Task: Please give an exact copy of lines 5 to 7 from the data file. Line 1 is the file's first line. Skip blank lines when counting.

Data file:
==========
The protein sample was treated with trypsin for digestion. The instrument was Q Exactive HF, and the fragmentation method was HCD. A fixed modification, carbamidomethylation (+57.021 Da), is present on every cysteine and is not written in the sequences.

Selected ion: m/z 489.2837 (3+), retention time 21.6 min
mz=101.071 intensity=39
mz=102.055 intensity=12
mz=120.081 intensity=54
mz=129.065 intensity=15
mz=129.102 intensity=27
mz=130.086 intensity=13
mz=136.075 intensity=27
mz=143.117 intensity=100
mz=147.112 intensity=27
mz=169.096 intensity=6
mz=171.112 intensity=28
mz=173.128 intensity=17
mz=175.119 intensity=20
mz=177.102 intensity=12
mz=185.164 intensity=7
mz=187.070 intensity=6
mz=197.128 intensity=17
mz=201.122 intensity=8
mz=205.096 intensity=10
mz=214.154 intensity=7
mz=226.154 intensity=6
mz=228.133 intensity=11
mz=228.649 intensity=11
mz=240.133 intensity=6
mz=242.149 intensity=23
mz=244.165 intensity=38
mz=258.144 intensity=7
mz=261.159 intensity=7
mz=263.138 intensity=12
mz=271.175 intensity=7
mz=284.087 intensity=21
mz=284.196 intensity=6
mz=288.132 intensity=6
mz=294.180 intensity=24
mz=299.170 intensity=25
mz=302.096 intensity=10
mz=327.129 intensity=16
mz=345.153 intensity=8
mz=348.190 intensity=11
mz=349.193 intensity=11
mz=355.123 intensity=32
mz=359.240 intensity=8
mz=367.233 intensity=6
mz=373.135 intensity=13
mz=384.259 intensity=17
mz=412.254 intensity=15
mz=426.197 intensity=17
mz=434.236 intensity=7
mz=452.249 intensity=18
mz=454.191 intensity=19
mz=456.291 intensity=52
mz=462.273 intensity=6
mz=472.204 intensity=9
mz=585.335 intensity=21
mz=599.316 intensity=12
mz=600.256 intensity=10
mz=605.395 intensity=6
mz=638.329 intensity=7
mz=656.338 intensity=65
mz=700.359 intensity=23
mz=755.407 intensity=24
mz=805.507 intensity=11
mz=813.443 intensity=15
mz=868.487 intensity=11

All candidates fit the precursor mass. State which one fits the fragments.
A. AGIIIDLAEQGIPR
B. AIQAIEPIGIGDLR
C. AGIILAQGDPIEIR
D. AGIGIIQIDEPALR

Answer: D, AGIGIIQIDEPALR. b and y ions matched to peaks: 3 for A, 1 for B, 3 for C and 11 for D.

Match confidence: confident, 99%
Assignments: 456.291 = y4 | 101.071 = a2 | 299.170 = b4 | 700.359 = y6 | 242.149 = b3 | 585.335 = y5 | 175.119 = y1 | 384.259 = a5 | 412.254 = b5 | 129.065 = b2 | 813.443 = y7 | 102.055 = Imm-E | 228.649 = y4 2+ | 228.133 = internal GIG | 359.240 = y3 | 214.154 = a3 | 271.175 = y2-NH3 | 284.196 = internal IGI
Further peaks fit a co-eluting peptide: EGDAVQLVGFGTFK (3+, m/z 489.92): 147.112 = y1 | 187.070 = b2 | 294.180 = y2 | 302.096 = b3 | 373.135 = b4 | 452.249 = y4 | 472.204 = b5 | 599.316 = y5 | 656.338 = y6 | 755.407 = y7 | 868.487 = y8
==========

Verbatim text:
mz=120.081 intensity=54
mz=129.065 intensity=15
mz=129.102 intensity=27